Daily, I try to practice as many branches of yoga as possible. Many of us need to push ourselves to go beyond the most common yoga practices of breath and body work. Now, in my second month of quarantine, I strive to incorporate pratyahara, the fifth branch of yoga. But, it’s not as easy as the other forms of yoga. That’s why I’ve designed my own three-day silent retreat. It begins tonight, at sundown.
Pratyahara: The hardest yoga practice
Sitting in a pose, or focusing on the breath, is pretty simple and straightforward. But pratyahara is harder to understand, much less practice. First, there’s no simple translation. Swami Sivananda explained, “Pratyahara itself is termed as Yoga, as it is the most important Anga (branch) in Yoga Sadhana (practice).”
A Yoga International article translated pratyahara as “gaining mastery over external influences.” The article further explains pratyahara “involves withdrawal from wrong food, wrong impressions, and wrong associations, while simultaneously opening up to right food, right impressions, and right associations. Just as a healthy body resists toxins and pathogens, a healthy mind resists the negative sensory influences around it. If you are easily disturbed by the noise and turmoil of the environment around you, you need to practice pratyahara.”
Definitely not that easy to comprehend. Or, practice. Michelle Fondin on chopra.com spelled out that pratyahara “teaches us to mindfully filter what we experience in our outer world so as not to live in constant fear or become overwhelmed.”
Everyday “norms” overwhelm the senses
Our worlds, pre-quarantine, were so often overrun by an excess of unhealthy stimuli. Dodging vehicles, foot constantly on and off the break pedal. A constant flow of billboards and enormous, sometimes flashing neon, signage can’t escape even our peripheral vision. Plus, responding to work/life demands 24/7.
Opening bills, which may include long lists of charges for non-essentials. Yet, items or services we have been led to believe we can’t live without. (Note: I have worked in marketing for more than 40 years.)
To intensify it all, we open our refrigerator or pantry. More often than not, piles of food items are crammed inside. Still, we grumble, “I have nothing to eat.” The same with our closets. Most are tasked daily with rifling through too many options of footwear, clothing and accessories. Then again, we complain, “I have nothing to wear.” Overwhelmed by stuff. Choices. We may react by inaction. Or frustration. Purchase something new online.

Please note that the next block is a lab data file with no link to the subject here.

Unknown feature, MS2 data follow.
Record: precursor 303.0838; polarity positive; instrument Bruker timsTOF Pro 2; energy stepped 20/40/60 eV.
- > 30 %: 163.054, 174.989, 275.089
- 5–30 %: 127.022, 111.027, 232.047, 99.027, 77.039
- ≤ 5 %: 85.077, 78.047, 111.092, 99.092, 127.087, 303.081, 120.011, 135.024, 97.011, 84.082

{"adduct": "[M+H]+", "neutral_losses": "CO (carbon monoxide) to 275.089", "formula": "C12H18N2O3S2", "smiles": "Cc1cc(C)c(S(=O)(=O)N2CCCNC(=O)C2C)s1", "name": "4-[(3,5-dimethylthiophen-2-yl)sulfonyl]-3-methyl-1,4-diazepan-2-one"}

Even worse, the unhealthy noise, messages and images that blare from TV sets. Both programming as well as advertising.
Oftentimes, if there are four people living in one household, there are four smart phones, four cd players and four televisions/monitors. Our society has created elaborate mechanisms to tune in to non-essential noise and visuals. Worse yet, we have no one to talk to. Communication is relegated to texts. As a result, we tune out others, along with our selves.
Tune in to your inner voice
As many of us are still trying to be safe at home, we should cherish — or seek — the doorway to our inner voice. Be safe with our minds and spirits. Listen to the inner knowledge. The inner self. Your inner voice. Not to say we shouldn’t be thankful to technology for connecting you with loved ones. But know when to disconnect.
Relish turning off external, unhealthy stimuli. Embrace isolation. Appreciate the sanctity of your home. For example, shut out whatever external annoying stimuli and noises still surround you. Conversely, appreciate the sound of silence. The chirping of the birds. What have you been shutting out from your own thoughts for far too long. Examine what is often ignored. Your true nature.
Humans were not intended to be packed in automobiles, tied to a computer, or working at an assembly line. We were created to be symbiotic with the planet. Rather than overtakers and eliminators of nature. Humans are just a speck in this universe. Not the focal point.
Quarantine as time for positive change
Embrace all that Mother Nature provides right now. The colors of the sky. The beauty of day, and night. The perfectness in every stone, every blade of grass, every flower. The simplicity of growing your own fruit, vegetables and herbs.
The word quarantine, comes from the Latin word quadraginta, or forty. In Latin America, the cuarantena is a 40-day healing period. Lent, in Spanish, called cuaresma, comes from the same root. Dietary and lifestyle changes are best made over a 40-day period. It is said that Jesus fasted for 40 days and 40 nights. Honor this period, even if it’s beyond 40 days.
Tune in to what’s been positive, and try not to tune back in to the negative. Search for whatever healing is right for you during this societal game changer. You don’t have to sit silently for three-days. But, take the time to go within and listen to your heart. Determine what is your true north, and try to heed that, moving forward. Knowing that you’ve got those 40 days already under your belt.